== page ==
And, that sounds much more fancy and technical than it really is. What I'm talking about is I can set it here on the table, and fold it up in such a way that I can prop up my lens exactly where I want it. Now, this is not an extreme precision photographic instrument that I'm dealing with here. I set my camera on it, and maybe it syncs a little bit more. It's hard sometimes to get it adjusted exactly right. This is not an option when I'm working at extreme magnifications. If I'm at 1X, or just shooting close-up rather than macro, though, this can be a great way to go. Easy-to-pack, doesn't cost very much, and it's pretty lightweight.

Finally, there's one last thing, another variation on the tripod, which is, of course, the monopod, a tripod that is missing two of its legs. What I like about this monopod is its carbon fiber, so it's extremely lightweight. And, carbon fiber is extremely durable. You can run over it with your car. I did that once, and nothing happened to it. I didn't run over this, I ran over my tripod with my car, and it was fine. The tripod. The car was totaled. So, what's nice about this is I have these extensible legs here, and of course, I get it out, and then I've got a normal tripod screw up on top here, so I can just put whatever head that I want.

I'm going to put my ballhead on here. What I like about a monopod, it's for times when I don't want to carry a tripod, because the tripod is too heavy. This is very lightweight; it packs very small. But more importantly, if I'm shooting something moving, if I'm trying to shoot a macro shot of a bee or something, I can put my ballhead on it, loosen the ball, and now I've got stabilization on one axis. I don't have to worry about the camera going up and down. It can still be shaky on other axes, but this is still more stable than shooting hand-held, But as I tilt around, because of my ballhead, I can keep my camera oriented however I want.

So, this is a nice way of getting some stabilization when I'm trying to shoot a flying insect, or maybe a flower that's blowing in the wind or something. And, obviously there are exposure issues when we're doing that sort of thing, but as far as getting some extra stabilization, a monopod is a great, lightweight, very affordable way to go. So, if you are serious about macro photography, you're probably going to want to look into some of these options, whether you're a field or a studio shooter. All of these are great choices.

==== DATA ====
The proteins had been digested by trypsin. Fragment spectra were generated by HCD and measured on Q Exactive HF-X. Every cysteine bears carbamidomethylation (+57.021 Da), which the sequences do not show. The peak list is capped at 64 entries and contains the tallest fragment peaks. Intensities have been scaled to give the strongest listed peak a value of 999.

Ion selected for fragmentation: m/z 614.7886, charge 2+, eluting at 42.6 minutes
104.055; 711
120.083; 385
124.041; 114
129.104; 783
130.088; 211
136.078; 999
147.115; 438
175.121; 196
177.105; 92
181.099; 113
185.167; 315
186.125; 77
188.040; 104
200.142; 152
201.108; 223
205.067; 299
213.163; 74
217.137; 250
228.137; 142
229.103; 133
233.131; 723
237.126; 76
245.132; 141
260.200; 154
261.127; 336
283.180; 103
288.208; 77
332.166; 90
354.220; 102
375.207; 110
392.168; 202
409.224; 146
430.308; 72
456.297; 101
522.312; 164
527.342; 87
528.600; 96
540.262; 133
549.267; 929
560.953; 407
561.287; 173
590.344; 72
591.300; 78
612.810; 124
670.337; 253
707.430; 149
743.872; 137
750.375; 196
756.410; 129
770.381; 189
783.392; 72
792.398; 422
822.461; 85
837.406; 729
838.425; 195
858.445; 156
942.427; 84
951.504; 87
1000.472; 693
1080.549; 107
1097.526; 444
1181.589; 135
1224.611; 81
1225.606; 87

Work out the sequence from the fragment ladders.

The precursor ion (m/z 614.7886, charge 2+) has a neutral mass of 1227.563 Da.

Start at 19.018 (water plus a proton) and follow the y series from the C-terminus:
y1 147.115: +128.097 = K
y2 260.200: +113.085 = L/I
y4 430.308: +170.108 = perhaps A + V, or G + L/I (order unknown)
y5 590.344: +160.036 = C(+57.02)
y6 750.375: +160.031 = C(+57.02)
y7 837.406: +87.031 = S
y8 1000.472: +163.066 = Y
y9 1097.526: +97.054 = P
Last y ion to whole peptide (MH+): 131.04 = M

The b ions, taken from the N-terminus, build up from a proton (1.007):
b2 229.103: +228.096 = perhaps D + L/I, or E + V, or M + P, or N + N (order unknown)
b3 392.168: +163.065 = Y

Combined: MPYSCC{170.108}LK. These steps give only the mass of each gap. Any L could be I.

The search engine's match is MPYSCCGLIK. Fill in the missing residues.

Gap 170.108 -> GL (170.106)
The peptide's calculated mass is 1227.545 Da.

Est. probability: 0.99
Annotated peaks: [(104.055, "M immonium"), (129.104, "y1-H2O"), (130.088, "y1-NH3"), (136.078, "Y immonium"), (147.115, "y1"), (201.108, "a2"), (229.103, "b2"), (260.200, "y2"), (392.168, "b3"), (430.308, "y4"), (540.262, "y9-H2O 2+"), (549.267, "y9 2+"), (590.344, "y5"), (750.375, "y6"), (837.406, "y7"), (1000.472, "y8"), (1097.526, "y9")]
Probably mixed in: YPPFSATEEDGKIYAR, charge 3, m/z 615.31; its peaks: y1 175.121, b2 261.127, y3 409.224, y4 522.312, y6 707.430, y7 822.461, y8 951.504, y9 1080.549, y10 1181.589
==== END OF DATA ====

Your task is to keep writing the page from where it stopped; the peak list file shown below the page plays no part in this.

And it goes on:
Show transcript

This video is part of

Image for Foundations of Photography: Macro and Close-Up
Foundations of Photography: Macro and Close-Up

47 video lessons · 15507 viewers

Ben Long
Author

 
Expand all | Collapse all
  1. 3m 54s
    1. Welcome
      2m 17s
    2. What you need to know for this course
      1m 37s
  2. 20m 33s
    1. What is close up?
      2m 21s
    2. Understanding minimum focus distance
      3m 55s
    3. Comparing wide lens and telephoto
      1m 55s
    4. Understanding depth of field and focus
      2m 11s
    5. Working with extension tubes
      4m 30s
    6. Working with close-up lenses
      5m 41s
  3. 28m 7s
    1. What is a macro photo?
      4m 15s
    2. Understanding how to shoot macro with a reversed lens
      5m 37s
    3. Using a point-and-shoot camera for macro
      1m 55s
    4. Working with backdrops for macro
      3m 45s
    5. Practicing macro by shooting in the kitchen
      12m 35s
  4. 58m 38s
    1. Choosing a macro lens
      2m 4s
    2. Exploring macro lens features: Focal length
      3m 16s
    3. Understanding macro lens shutter speed
      7m 6s
    4. Shooting basics with a macro lens
      8m 24s
    5. Getting closer with macro lenses and extension tubes
      11m 13s
    6. Working with depth of field and macro
      5m 1s
    7. Understanding depth and composition in macro
      6m 43s
    8. Working with subject holders and support
      6m 36s
    9. Shooting with the Canon 65 mm
      8m 15s
  5. 13m 12s
    1. Working with macro stabilizing options
      5m 45s
    2. Working with sliders for macro
      2m 44s
    3. Working with a bellows
      1m 55s
    4. Working with viewfinders in macro
      2m 48s
  6. 52m 59s
    1. Working with direct light
      6m 13s
    2. Macro and the angle of light
      2m 24s
    3. Augmenting direct light with reflectors
      6m 42s
    4. Continuous lighting to add fill to a macro shot
      5m 55s
    5. Lighting your macro scene with continuous light
      4m 50s
    6. Lighting the macro scene with strobes
      4m 59s
    7. Setting up a macro-specific flash unit
      3m 21s
    8. Shooting with the Canon Macro Twin Lite
      7m 56s
    9. Shooting macro in a light tent
      3m 31s
    10. Shooting macro on a light table
      7m 8s
  7. 19m 44s
    1. Field shooting for macro, starting at home
      7m 5s
    2. Managing backgrounds in the field
      7m 39s
    3. Shooting macro water droplets
      5m 0s
  8. 56m 19s
    1. Creating a simple manual focus stack
      4m 40s
    2. Creating a focus stacked image with manual merge
      6m 17s
    3. Creating a focus stacked image using Helicon Remote
      11m 6s